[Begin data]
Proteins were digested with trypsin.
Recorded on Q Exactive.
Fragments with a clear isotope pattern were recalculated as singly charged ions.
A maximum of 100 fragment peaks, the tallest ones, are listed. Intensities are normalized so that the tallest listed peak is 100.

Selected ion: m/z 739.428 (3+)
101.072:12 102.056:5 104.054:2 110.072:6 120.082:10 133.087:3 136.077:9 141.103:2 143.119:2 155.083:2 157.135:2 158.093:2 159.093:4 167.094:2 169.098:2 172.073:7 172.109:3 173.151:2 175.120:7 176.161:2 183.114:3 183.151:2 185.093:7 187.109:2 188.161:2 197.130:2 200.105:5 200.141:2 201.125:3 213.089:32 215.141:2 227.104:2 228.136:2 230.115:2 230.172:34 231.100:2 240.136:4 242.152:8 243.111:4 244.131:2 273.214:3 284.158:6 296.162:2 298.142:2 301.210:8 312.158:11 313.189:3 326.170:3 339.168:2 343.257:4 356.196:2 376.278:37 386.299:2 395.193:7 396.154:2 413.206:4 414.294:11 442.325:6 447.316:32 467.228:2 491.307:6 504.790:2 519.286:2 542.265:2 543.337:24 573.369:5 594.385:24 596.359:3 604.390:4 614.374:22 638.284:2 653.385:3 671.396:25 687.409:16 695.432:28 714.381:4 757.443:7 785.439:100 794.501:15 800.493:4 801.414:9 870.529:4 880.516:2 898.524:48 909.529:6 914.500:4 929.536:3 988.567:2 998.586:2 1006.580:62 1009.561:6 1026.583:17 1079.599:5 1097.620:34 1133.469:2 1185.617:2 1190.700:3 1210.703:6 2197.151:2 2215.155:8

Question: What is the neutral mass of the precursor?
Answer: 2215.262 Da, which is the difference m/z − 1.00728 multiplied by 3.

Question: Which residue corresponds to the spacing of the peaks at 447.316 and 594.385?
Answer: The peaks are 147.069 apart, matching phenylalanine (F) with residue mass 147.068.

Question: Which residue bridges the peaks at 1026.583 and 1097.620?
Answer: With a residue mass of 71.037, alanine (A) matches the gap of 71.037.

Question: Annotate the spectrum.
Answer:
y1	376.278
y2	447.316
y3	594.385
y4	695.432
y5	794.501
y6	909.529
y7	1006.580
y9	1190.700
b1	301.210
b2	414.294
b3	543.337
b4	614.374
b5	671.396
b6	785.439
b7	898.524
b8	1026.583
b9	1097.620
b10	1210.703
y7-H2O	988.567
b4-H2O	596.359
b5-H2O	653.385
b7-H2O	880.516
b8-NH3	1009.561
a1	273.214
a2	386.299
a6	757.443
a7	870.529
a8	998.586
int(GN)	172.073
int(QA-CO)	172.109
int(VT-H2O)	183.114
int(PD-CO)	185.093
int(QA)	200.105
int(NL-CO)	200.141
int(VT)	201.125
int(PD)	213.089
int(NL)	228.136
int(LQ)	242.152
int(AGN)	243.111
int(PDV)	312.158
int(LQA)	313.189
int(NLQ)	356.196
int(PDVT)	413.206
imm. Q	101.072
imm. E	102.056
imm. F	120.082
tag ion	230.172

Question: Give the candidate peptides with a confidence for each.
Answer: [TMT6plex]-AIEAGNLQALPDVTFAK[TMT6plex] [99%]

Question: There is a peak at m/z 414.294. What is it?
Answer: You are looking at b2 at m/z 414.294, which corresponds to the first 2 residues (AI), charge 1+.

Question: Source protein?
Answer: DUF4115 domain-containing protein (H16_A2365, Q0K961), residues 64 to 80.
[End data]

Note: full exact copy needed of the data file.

Proteins were digested with trypsin.
Recorded on Q Exactive.
Fragments with a clear isotope pattern were recalculated as singly charged ions.
A maximum of 100 fragment peaks, the tallest ones, are listed. Intensities are normalized so that the tallest listed peak is 100.

Selected ion: m/z 739.428 (3+)
101.072:12 102.056:5 104.054:2 110.072:6 120.082:10 133.087:3 136.077:9 141.103:2 143.119:2 155.083:2 157.135:2 158.093:2 159.093:4 167.094:2 169.098:2 172.073:7 172.109:3 173.151:2 175.120:7 176.161:2 183.114:3 183.151:2 185.093:7 187.109:2 188.161:2 197.130:2 200.105:5 200.141:2 201.125:3 213.089:32 215.141:2 227.104:2 228.136:2 230.115:2 230.172:34 231.100:2 240.136:4 242.152:8 243.111:4 244.131:2 273.214:3 284.158:6 296.162:2 298.142:2 301.210:8 312.158:11 313.189:3 326.170:3 339.168:2 343.257:4 356.196:2 376.278:37 386.299:2 395.193:7 396.154:2 413.206:4 414.294:11 442.325:6 447.316:32 467.228:2 491.307:6 504.790:2 519.286:2 542.265:2 543.337:24 573.369:5 594.385:24 596.359:3 604.390:4 614.374:22 638.284:2 653.385:3 671.396:25 687.409:16 695.432:28 714.381:4 757.443:7 785.439:100 794.501:15 800.493:4 801.414:9 870.529:4 880.516:2 898.524:48 909.529:6 914.500:4 929.536:3 988.567:2 998.586:2 1006.580:62 1009.561:6 1026.583:17 1079.599:5 1097.620:34 1133.469:2 1185.617:2 1190.700:3 1210.703:6 2197.151:2 2215.155:8

Question: What is the neutral mass of the precursor?
Answer: 2215.262 Da, which is the difference m/z − 1.00728 multiplied by 3.

Question: Which residue corresponds to the spacing of the peaks at 447.316 and 594.385?
Answer: The peaks are 147.069 apart, matching phenylalanine (F) with residue mass 147.068.

Question: Which residue bridges the peaks at 1026.583 and 1097.620?
Answer: With a residue mass of 71.037, alanine (A) matches the gap of 71.037.

Question: Annotate the spectrum.
Answer:
y1	376.278
y2	447.316
y3	594.385
y4	695.432
y5	794.501
y6	909.529
y7	1006.580
y9	1190.700
b1	301.210
b2	414.294
b3	543.337
b4	614.374
b5	671.396
b6	785.439
b7	898.524
b8	1026.583
b9	1097.620
b10	1210.703
y7-H2O	988.567
b4-H2O	596.359
b5-H2O	653.385
b7-H2O	880.516
b8-NH3	1009.561
a1	273.214
a2	386.299
a6	757.443
a7	870.529
a8	998.586
int(GN)	172.073
int(QA-CO)	172.109
int(VT-H2O)	183.114
int(PD-CO)	185.093
int(QA)	200.105
int(NL-CO)	200.141
int(VT)	201.125
int(PD)	213.089
int(NL)	228.136
int(LQ)	242.152
int(AGN)	243.111
int(PDV)	312.158
int(LQA)	313.189
int(NLQ)	356.196
int(PDVT)	413.206
imm. Q	101.072
imm. E	102.056
imm. F	120.082
tag ion	230.172

Question: Give the candidate peptides with a confidence for each.
Answer: [TMT6plex]-AIEAGNLQALPDVTFAK[TMT6plex] [99%]

Question: There is a peak at m/z 414.294. What is it?
Answer: You are looking at b2 at m/z 414.294, which corresponds to the first 2 residues (AI), charge 1+.

Question: Source protein?
Answer: DUF4115 domain-containing protein (H16_A2365, Q0K961), residues 64 to 80.